Imagine the situation. You’re about to receive the results of one of the most important exams. But throughout the year you’ve only managed to open your books four, maybe five times, in total outside of school hours.
Your parents and teachers had both been pushing at you to study more and every day you would attempt it, but then say you’ve done enough.
You receive your results and… there’s a big, fat “F” on the page. What follows is an endless amount of “I-told-you-so’s.”
Or there’s this situation. You studied everything in your coursework, but not for infinite hours each day. You open your results on exam day and you find out you’ve passed everything. In fact, it’s even better than that – you’ve earned an A2!
Now you can turn around to fellow students, parents or teachers who didn’t believe in you and raise the middle finger! So how can you do this?
Believe in yourself
We play some games with ourselves when it comes to avoiding failure. Research by UC Berkeley professor, Martin Covington, found that our fear of failure is linked to our self-worth. If a person doesn’t believe he or she has the ability to succeed, that person will begin making excuses in order to preserve his/her self-worth in their own eyes, as well as in others.
If you doubt your own abilities you may find yourself making excuses, such as you had little time to prepare for an exam.
According to Covington, students who don’t expect to succeed may believe that if they extend a lot of effort but still fail, this implies low ability, therefore low worth. But if they don’t try and still fail, this will not reflect negatively on their ability and their worth will remain intact.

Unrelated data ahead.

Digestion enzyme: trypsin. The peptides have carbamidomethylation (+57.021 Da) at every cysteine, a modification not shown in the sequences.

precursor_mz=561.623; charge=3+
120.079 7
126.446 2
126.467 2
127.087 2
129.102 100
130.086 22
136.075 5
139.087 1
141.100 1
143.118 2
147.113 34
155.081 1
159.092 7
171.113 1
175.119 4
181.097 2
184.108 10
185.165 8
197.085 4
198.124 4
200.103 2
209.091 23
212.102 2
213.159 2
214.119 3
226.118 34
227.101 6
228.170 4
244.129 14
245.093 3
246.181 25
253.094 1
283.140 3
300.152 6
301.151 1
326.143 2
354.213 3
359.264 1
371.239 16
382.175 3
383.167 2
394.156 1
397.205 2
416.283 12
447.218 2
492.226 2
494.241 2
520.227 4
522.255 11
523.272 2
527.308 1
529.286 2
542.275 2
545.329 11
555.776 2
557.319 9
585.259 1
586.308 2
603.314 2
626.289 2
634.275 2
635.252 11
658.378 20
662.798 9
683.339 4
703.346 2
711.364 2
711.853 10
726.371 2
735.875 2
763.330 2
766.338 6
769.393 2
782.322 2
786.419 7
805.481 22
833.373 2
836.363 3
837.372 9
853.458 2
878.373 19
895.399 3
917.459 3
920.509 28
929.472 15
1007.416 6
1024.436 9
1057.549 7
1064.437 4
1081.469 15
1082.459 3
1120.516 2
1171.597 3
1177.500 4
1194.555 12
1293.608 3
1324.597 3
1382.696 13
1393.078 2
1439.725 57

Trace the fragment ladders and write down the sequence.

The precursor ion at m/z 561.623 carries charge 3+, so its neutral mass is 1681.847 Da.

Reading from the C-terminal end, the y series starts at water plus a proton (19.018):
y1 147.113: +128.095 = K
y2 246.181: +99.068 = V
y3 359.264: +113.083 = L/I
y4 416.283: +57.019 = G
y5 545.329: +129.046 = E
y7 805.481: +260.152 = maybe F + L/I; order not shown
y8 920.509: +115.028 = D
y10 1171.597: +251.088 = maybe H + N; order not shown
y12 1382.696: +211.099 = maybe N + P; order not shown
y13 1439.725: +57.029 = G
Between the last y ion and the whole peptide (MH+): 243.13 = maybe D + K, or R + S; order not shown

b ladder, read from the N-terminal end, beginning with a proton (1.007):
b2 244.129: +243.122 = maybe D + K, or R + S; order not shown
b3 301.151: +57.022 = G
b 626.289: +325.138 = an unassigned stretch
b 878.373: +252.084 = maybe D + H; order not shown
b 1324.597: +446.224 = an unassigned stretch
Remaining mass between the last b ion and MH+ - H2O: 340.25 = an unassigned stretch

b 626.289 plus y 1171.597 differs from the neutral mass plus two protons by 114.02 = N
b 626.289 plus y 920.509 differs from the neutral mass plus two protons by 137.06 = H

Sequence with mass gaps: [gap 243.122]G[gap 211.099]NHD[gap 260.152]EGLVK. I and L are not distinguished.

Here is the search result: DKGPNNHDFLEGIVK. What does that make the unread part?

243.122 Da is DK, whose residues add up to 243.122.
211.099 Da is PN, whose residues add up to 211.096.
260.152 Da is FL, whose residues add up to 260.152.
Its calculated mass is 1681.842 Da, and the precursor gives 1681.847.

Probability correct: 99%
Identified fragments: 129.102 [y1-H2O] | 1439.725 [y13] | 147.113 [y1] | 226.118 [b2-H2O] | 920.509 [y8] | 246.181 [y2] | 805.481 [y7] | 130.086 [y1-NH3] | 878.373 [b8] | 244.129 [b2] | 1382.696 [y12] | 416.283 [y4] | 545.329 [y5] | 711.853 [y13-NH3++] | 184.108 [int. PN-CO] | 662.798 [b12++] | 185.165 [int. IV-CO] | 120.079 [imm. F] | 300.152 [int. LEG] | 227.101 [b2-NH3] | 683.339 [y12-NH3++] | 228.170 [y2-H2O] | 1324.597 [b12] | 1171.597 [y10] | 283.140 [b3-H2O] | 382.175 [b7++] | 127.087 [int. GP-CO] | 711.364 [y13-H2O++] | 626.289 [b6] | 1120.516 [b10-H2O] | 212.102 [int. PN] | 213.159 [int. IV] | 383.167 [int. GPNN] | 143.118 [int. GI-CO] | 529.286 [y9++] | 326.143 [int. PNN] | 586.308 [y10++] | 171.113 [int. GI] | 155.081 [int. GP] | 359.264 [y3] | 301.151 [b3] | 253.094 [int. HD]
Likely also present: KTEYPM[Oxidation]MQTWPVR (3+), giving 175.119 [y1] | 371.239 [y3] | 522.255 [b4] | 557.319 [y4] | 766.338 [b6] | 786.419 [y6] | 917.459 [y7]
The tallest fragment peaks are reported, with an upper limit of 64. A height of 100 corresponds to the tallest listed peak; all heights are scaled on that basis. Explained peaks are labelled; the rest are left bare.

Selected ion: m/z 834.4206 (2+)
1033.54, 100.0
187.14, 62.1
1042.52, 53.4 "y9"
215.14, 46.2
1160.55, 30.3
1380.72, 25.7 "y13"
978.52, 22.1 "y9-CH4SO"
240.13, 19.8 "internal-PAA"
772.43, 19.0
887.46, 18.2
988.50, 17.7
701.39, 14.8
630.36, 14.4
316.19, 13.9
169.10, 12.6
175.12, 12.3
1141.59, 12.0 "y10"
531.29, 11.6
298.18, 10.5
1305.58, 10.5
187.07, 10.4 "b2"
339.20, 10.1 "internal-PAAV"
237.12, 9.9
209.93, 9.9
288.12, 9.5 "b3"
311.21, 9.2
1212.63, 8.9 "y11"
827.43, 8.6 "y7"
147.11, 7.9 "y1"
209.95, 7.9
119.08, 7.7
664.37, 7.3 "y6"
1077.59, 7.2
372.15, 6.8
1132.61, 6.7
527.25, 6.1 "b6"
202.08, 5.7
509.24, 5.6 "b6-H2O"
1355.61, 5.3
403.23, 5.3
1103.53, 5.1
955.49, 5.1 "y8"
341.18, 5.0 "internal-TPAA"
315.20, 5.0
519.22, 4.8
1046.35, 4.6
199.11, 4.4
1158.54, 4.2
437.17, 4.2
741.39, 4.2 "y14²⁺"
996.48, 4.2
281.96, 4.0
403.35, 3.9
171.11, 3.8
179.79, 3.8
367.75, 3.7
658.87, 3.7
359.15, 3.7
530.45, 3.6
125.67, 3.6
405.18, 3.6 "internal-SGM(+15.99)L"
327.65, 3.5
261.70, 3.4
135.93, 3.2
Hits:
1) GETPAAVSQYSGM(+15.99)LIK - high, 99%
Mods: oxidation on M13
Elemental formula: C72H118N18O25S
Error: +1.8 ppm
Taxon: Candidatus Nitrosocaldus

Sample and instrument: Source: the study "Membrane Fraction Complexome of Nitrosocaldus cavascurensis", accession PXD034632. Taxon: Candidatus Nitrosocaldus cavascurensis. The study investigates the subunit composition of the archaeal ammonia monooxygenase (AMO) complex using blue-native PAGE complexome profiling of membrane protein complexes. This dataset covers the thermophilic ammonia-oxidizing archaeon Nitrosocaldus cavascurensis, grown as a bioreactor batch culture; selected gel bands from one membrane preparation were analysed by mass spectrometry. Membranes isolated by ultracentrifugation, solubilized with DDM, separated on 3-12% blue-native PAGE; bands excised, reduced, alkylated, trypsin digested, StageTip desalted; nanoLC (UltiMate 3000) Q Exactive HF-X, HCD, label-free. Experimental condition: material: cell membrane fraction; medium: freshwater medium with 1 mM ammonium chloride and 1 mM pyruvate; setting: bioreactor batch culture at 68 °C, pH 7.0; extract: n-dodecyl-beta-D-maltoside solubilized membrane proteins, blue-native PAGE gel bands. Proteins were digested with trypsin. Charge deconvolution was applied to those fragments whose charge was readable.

You need to begin thinking in terms of success, rather than concentrating on failure. And what is the best way to overcome our fear of failure?
By learning about it! Studies suggest that we fear what we do not understand or are not familiar with. But when you take charge of learning about your fear, you are proclaiming power over it.
In the study know
Studying typically isn’t everyone’s favourite thing to do, but once you know the right way to go about it, you won’t mind doing it as much. Find a study space you feel relaxed in – your room, your sitting room, your bathroom if you wish!
Make a study plan and stick to it, so that you can keep track of what days and times you studied at. This also makes studying a lot less painful when you break it down throughout a week rather than having to study large chunks at a time.
Keep your desk tidy. It seems basic but researchers at the Princeton University Neuroscience Institute discovered that when your environment is cluttered, it restricts your ability to focus.
So now that you know that you CAN prove those who doubted you wrong AND overcome your fear of studying, keep a close eye for upcoming posts on HOW you can study effectively.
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